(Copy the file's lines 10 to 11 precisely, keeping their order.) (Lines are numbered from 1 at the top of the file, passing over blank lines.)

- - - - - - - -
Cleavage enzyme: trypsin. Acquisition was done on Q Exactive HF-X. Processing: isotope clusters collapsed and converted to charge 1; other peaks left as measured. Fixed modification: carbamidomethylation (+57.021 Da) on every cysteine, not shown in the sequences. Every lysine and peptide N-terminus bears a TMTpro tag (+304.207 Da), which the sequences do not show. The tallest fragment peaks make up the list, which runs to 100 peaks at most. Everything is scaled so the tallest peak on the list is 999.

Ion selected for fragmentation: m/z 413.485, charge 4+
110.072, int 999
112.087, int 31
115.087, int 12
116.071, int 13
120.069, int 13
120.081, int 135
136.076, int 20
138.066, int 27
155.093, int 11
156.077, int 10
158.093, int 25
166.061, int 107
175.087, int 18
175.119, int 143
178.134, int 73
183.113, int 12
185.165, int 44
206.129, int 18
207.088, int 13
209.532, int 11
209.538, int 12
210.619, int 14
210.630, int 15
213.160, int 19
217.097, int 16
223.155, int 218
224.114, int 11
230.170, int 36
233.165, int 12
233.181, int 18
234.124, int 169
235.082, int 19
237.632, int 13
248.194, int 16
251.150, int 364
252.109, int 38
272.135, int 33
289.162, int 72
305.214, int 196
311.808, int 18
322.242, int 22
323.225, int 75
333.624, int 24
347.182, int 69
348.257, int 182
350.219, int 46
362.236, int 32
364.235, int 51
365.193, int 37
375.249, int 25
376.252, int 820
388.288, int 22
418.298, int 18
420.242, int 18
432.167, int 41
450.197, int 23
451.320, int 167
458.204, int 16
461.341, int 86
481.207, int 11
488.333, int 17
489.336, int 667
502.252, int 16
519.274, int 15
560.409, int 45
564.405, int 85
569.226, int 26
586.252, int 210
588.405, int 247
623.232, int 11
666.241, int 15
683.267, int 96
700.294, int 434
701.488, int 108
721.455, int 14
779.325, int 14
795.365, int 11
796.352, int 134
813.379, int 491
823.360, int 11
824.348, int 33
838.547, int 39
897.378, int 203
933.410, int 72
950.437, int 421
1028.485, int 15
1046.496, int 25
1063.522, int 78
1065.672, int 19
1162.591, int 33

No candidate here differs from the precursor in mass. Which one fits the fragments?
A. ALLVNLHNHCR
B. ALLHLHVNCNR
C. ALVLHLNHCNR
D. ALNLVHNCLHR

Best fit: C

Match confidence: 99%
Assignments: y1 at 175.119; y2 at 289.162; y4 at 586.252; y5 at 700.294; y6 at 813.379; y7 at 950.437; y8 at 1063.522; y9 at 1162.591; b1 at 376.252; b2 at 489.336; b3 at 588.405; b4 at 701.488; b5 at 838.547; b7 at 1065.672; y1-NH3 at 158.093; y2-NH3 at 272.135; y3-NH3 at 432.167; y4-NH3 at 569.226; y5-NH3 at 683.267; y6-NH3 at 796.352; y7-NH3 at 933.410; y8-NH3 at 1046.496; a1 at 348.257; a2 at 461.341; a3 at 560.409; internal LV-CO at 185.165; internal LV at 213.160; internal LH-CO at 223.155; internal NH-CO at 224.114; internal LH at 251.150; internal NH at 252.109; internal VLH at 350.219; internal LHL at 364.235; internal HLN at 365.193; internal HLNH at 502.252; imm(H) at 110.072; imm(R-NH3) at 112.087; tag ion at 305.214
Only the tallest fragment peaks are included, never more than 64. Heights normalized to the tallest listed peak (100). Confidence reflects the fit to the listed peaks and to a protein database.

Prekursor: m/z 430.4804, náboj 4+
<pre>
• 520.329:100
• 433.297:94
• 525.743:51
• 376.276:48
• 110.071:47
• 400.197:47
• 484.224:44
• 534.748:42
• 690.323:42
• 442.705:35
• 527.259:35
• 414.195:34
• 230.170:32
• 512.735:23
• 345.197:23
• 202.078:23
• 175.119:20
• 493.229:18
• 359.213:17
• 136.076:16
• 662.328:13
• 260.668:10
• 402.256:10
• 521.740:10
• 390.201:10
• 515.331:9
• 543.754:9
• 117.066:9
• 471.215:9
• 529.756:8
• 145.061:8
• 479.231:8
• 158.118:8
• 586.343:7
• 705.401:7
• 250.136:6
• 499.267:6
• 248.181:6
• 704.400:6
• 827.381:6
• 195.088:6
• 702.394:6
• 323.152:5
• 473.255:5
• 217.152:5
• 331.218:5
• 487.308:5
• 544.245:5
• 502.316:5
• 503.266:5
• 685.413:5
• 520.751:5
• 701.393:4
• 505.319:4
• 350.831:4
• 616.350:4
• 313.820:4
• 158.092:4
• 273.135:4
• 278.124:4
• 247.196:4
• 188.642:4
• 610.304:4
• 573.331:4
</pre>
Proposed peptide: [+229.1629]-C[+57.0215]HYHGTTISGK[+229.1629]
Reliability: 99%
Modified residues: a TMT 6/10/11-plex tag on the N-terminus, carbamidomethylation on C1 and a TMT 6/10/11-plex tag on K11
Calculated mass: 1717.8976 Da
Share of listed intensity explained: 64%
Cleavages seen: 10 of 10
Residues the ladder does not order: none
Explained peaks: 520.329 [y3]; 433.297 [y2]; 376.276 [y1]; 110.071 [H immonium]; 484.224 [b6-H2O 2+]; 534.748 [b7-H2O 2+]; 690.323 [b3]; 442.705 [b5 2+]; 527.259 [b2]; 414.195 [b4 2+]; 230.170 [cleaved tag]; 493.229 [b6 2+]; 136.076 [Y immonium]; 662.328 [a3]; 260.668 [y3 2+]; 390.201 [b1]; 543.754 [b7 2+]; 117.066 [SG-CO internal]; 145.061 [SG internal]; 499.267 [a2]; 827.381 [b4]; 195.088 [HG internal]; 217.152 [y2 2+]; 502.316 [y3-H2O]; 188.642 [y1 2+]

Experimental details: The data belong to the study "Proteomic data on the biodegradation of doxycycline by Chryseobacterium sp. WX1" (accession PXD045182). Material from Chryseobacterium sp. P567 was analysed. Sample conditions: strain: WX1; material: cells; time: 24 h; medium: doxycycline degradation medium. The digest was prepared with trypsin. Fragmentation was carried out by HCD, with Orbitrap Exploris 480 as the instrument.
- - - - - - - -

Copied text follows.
138.066, int 27
155.093, int 11